Moreover, Putin’s decision to do away with elections for governors throughout Russia and to appoint governors through the presidency, Illarionov said, ensured that political competition was undermined, to ill effect. «Limited competition in all spheres of life leads to one thing,» he said. «To stagnation.»

Saken om Illarionovs utblåsning, og hans degradering, sto på førstesiden av International Herald Tribune. Norske næringslivsledere kan ikke si de ikke var klar over det som skjer. Men de kommer trolig til å søke samarbeid om leting og utvinning i Barentshavet, uten å «ta høyde for» utviklingen i gal retning. Russland er blitt en illiberal stat, og restene av liberalitet forsvinner i raskt tempo. Ingen må si de ikke visste når Russlands største private selskap blir slaktet foran øynene på en hel verden.

Illarionov unnlot ikke å ta et personlig oppgjør med Putin, som liker å vise at han kjenner saker helt ned til detaljnivå. Han uttalte seg meget nedsettende om dommeren i Houston, Texas, som forsøkte å suspendere salgeta v Yuganskneftegas. Putin sa hun sikkert ikke visste hvor Russland lå en gang. Illarionov roser derimot dommeren:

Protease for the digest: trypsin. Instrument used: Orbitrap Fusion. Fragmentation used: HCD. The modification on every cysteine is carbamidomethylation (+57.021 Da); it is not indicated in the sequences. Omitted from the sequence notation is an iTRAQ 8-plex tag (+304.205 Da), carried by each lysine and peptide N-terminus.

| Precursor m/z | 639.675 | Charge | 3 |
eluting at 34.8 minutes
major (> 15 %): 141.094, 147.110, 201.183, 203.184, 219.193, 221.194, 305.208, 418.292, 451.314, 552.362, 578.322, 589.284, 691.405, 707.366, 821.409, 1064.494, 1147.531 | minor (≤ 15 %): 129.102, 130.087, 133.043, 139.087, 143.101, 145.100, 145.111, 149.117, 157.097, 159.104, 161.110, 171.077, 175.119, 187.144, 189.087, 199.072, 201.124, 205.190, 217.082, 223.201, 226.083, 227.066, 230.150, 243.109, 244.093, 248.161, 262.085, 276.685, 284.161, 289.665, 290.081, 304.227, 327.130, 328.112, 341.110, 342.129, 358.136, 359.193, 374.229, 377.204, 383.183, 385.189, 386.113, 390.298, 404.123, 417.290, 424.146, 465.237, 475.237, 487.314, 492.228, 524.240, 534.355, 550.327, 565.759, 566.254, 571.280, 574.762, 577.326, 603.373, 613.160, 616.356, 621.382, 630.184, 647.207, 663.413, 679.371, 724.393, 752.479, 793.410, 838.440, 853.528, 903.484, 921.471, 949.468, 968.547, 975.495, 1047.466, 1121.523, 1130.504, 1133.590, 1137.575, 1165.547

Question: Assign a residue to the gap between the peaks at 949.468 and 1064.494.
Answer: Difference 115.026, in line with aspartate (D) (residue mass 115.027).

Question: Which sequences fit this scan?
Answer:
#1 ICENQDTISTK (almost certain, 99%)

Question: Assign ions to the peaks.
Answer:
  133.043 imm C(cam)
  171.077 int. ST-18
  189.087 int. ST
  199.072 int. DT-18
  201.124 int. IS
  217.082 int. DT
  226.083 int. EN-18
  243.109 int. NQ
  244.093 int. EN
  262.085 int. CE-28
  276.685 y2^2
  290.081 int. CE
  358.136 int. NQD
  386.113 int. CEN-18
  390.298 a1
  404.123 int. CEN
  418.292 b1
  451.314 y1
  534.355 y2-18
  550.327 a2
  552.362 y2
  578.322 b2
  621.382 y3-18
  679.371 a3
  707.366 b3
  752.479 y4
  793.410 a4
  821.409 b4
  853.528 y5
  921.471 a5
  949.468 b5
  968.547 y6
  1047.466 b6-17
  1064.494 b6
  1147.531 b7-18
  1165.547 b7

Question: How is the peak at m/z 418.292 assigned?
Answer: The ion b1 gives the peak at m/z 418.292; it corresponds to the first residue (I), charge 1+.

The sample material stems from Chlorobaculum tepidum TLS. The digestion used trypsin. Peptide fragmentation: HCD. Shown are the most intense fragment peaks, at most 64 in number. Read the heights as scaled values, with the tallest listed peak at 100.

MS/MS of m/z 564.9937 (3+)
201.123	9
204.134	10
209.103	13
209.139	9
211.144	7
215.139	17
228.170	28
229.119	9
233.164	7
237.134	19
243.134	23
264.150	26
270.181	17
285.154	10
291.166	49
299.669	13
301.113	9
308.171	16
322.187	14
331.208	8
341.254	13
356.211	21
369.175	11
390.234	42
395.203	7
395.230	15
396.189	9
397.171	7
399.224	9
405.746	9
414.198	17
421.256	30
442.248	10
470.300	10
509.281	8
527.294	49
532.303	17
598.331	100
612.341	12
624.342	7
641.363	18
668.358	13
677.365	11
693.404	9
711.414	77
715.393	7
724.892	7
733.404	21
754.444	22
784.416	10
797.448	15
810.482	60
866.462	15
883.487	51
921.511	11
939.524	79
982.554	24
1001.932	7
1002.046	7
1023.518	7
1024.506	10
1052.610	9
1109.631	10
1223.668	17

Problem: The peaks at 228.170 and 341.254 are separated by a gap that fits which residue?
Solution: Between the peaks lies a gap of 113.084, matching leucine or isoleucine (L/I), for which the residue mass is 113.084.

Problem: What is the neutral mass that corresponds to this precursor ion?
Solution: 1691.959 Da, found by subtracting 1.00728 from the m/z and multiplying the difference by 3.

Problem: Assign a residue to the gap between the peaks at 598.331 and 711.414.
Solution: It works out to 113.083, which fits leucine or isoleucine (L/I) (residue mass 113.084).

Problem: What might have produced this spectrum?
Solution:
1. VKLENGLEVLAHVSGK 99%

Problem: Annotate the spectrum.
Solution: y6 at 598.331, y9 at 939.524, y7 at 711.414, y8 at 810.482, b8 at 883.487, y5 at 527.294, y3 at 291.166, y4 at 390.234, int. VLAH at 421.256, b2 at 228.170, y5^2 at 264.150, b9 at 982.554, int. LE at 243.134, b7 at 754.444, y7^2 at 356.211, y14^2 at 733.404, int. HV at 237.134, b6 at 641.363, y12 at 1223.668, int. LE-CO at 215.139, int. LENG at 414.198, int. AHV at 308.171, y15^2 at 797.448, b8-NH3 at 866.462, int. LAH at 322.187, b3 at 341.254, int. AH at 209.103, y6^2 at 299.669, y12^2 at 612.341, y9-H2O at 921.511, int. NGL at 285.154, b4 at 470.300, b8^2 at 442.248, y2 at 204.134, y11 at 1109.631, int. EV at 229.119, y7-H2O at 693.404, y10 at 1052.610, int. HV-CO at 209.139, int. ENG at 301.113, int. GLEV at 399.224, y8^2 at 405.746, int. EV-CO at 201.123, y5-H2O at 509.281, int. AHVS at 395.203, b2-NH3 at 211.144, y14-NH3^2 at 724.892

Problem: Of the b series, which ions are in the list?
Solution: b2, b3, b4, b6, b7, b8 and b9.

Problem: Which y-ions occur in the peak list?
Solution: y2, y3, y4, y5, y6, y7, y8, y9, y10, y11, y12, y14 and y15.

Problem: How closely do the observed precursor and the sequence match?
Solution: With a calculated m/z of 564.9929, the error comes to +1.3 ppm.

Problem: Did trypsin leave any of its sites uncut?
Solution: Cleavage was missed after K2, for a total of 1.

-We should thank the Texas court and the judge for having done everyting possible to help Russia avoid falling into the abyss they have pushed us to, sa Illarionov.

Det er nok ord som ikke blir glemt så fort i Kreml.

Er det så ille? Den tidligere Financial Times-journalisten David Satter har skrevet boken Darkness at Dawn, som nettopp er utkommet på Yale. Satter tror at det var Putin og FSB/KGB som sto bak bombeeksplosjonene i 1999, som var foranledningen til den andre Tsjetsjenia-krigen. Om Putin personlig ga ordren er en annen sak. Bombene, som krevde flere hundre døde, var sterkt medvirkende til at Putin ble valgt som president.

Anna Politovskaja er også ute med en ny bok Putin’s Russia. Hun fortsetter Satters resonnement: Krigene i Tsjetsjenia har brutalisert og korrumpert det russiske samfunn.